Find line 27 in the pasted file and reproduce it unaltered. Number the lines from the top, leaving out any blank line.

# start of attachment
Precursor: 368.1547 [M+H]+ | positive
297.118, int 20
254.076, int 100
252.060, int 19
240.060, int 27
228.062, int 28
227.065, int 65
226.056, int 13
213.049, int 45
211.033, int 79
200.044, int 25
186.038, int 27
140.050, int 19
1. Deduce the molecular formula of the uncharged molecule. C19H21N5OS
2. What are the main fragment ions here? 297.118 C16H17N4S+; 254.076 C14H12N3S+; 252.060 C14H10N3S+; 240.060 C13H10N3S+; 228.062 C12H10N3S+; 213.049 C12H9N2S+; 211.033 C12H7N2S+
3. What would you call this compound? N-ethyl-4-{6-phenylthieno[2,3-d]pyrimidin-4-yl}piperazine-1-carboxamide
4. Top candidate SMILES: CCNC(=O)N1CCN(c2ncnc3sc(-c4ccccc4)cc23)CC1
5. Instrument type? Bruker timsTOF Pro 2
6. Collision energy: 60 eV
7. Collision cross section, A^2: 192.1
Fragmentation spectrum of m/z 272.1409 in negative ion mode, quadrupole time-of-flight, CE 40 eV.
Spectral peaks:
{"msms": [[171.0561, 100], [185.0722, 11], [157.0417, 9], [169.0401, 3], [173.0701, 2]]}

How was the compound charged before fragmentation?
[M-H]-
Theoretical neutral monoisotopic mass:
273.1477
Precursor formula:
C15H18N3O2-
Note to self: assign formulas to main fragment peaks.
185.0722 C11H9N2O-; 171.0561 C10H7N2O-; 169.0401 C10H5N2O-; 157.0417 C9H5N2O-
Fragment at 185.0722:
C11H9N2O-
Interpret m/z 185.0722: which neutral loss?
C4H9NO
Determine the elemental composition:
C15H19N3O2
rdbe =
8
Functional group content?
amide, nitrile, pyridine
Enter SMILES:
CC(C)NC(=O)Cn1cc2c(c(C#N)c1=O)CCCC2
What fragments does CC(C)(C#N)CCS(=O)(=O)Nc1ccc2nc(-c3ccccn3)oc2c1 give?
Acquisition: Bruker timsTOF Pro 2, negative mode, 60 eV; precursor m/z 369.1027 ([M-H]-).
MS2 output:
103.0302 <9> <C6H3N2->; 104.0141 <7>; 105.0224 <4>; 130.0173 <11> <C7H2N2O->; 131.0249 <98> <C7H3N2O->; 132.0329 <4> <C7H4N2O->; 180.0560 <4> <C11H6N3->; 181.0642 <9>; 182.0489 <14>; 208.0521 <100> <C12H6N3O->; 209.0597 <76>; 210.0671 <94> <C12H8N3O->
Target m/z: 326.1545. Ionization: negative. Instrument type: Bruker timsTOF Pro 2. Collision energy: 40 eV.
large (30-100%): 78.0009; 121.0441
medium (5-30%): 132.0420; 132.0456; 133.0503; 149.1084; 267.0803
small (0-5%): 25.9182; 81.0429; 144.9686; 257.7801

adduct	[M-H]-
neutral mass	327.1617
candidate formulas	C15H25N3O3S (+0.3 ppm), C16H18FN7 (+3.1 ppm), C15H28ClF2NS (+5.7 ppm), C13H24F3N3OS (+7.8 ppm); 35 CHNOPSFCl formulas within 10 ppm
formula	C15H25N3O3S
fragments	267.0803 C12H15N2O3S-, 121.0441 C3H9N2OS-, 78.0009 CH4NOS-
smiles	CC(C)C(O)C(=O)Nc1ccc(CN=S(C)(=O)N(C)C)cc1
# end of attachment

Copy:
273.1477